Musical Explorers: Bringing the World’s Music into the Classroom
By Joshunda Sanders
At Academy of the City Charter School in Queens, Alan Núñez leads a class of more than a dozen energetic second graders in a lesson on musical ornamentation beneath an impressive array of black-and-white photographs of great musicians, from Marin Alsop to Celia Cruz, Duke Ellington to Yo-Yo Ma. Of special significance to Núñez is his hero, Dame Evelyn Glennie, a Scottish percussionist who is both one of the best artists in the world and also has been profoundly deaf since she was 12 years old.
He loves her not just because of her talent, but also because of how she shares it with the world. “She plays in stocking feet because she feels the vibrations through the floor,” he says with reverence. “I love the thought that sound is in our bodies—that it’s not just something that we hear, but something we can feel.”
Using Musical Explorers, Núñez—who has been an educator for 18 years—teaches his students that there is more to music than listening, that it’s a window into other cultures and experiences.
Musical Explorers is a robust music curriculum for kindergartners through second graders in New York City. Created by Carnegie Hall’s Weill Music Institute, Musical Explorers teaches fundamentals of music with the help of interactive lesson plans, audio, video, and concert webcasts that feature musicians who represent a variety of countries and musical genres—Greece, Mali, and India among them. More than 5,000 students and 75 New York City teachers learn about each featured musician throughout the semester in their classrooms before coming to Zankel Hall for culminating concerts.
Núñez and his students have explored Greek music with Magda Giannikou, including her love song to the sea, “Thalassaki Mou,” during which the students are encouraged to move their arms in a wave-like movement as they sing along in Greek. They have also learned about Malian jeli Yacouba Sissoko, a storytelling artist who carries on the oral tradition of his country, and Falu Shah, who is trained in Indian classical music. The excitement is palpable in the classroom as Núñez plays a video that features Falu’s song “Rabba,” and guides his students through singing and repeating after her.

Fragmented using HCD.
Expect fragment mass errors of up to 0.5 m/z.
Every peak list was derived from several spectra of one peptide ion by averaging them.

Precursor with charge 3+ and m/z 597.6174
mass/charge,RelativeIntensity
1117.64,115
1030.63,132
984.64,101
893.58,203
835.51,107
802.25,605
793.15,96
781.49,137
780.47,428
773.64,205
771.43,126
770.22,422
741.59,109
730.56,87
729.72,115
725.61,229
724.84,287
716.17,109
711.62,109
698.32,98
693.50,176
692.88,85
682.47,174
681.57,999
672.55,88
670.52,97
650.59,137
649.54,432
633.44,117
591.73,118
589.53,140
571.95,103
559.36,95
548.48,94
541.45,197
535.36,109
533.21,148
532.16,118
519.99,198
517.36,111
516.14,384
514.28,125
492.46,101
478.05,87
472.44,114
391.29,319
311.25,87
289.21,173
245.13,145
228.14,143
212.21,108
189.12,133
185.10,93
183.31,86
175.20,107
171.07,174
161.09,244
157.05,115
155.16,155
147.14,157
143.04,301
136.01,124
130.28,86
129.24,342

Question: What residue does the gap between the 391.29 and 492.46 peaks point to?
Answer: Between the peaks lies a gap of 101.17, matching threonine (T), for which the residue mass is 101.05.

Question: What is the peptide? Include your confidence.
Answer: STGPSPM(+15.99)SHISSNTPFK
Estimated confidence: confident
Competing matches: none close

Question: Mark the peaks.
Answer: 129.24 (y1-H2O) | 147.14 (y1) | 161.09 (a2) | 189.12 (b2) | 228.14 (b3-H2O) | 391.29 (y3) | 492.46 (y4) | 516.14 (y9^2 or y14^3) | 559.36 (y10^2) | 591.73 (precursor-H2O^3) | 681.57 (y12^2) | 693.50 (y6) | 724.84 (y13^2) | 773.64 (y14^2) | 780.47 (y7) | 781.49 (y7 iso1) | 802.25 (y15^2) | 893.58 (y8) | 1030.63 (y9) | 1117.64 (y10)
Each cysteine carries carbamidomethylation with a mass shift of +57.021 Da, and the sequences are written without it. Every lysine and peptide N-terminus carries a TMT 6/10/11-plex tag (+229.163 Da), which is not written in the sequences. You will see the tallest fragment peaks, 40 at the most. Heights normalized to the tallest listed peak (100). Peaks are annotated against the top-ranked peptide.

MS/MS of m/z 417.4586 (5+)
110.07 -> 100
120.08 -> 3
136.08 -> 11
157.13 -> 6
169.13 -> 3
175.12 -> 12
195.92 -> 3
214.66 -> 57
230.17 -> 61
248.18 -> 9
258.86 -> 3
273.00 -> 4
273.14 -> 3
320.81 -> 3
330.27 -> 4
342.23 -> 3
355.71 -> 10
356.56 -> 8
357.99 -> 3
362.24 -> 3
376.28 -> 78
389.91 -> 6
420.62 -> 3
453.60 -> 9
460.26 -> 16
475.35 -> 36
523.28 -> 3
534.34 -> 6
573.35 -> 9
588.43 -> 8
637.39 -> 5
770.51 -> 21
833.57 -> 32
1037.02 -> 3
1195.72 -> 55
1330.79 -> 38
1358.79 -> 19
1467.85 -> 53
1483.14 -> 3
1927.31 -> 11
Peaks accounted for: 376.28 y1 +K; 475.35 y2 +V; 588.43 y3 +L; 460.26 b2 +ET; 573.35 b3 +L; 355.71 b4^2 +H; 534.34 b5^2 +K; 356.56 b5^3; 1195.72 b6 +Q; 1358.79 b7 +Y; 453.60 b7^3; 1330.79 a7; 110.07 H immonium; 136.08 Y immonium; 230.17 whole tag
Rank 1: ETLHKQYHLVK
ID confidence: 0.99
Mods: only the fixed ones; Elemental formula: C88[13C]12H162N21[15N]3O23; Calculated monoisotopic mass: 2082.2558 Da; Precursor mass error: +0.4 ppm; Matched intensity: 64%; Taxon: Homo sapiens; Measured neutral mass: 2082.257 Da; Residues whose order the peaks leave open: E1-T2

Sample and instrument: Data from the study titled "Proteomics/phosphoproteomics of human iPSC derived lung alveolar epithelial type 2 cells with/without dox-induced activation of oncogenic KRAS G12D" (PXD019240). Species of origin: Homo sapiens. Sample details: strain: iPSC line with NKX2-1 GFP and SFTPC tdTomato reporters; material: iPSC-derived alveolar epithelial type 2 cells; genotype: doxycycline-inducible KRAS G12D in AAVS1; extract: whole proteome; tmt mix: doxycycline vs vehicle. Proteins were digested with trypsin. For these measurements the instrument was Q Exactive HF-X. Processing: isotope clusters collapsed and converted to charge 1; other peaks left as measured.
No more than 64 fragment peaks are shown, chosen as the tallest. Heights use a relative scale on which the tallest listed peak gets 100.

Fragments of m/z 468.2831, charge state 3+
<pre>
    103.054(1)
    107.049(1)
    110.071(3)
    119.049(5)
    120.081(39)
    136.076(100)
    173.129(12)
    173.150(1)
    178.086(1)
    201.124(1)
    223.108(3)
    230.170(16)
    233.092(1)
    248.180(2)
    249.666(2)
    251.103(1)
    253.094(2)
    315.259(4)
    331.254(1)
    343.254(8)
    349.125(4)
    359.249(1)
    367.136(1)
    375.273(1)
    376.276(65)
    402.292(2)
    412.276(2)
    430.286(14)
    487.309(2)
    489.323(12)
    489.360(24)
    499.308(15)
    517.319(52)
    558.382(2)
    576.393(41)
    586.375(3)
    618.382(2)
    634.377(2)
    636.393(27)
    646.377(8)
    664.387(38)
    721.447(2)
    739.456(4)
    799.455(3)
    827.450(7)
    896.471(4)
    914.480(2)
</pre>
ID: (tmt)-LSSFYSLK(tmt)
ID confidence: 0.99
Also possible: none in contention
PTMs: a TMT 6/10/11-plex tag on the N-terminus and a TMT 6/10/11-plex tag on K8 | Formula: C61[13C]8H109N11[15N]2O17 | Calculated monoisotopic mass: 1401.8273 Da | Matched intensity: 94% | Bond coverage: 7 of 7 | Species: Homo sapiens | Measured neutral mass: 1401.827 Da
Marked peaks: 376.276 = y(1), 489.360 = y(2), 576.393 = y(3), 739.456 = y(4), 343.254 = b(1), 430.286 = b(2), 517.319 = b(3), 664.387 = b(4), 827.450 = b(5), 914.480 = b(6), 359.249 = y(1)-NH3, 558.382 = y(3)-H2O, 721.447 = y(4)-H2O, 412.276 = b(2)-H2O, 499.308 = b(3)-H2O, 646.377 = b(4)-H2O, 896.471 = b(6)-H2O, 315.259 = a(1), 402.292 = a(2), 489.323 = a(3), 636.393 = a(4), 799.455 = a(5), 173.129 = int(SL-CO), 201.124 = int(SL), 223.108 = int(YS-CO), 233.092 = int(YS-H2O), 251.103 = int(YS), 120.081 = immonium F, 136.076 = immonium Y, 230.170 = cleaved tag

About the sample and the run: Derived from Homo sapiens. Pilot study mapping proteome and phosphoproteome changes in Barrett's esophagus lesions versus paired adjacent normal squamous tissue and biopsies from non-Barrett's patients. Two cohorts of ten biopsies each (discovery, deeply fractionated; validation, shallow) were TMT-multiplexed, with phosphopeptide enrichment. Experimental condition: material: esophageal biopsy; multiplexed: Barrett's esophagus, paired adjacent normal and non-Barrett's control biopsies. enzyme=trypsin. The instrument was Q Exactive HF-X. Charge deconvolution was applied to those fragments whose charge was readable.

Part of what is so refreshing about Musical Explorers, he adds, is that it is “the most tremendous resource I have—and maybe ever will have—to bring in music from around the world. For us to engage in learning Greek or Bambara or songs from India is really to be a New Yorker. That’s what I want these kids to celebrate.”
Across the city at PS 161 Pedro Albizu Campos in Manhattan, Delia Alexander—who was herself raised in a family of Guyanese and Guyanese American musicians—is teaching a different group of second graders, mostly Caribbean American, from behind an electronic keyboard with projections of Falu’s and Magda’s videos and song lyrics behind her.
The students excitedly make connections between the musical fundamentals that apply across artists and genres. “It’s so important to plant seeds for musicianship with an understanding that they may not come to full fruition until much later,” says Alexander, who has been teaching the curriculum for three years. “They might not pick up on it right now, but by the time they’re 20 and they hear the phrase ‘call and response,’ the connections are there.”
With a background as a cellist and ethnomusicologist, Alexander’s experience researching an array of musical cultures combined with her lived experience as a musician adds a number of important layers to her teaching.
“I know how important it is to be exposed to music from a wide range of places in one’s formative years. I love that Musical Explorers covers the world. The majority of students here are from the Dominican Republic, but we have students who are Yemeni and from other parts of the world,” she adds. This is part of why she’s passionate about sharing music outside of the Western canon with her students.
But in addition to the added exposure to different styles of music, Alexander is most impressed by how the Musical Explorers program provides a frame of reference for her students about Carnegie Hall. “The Hall’s history is closely associated with Western art, but at the same time, Carnegie Hall has never not had non-Western art on its stages,” she says. “I love that kids get their first exposure to Carnegie Hall as a place that is for them.” And at one of the culminating concerts in Zankel Hall—along with hundreds of students from other schools—it was clear that her students felt right at home, singing and dancing with their beloved Musical Explorers artists.
This article originally appeared in the March issue of Carnegie Hall’s PLAYBILL.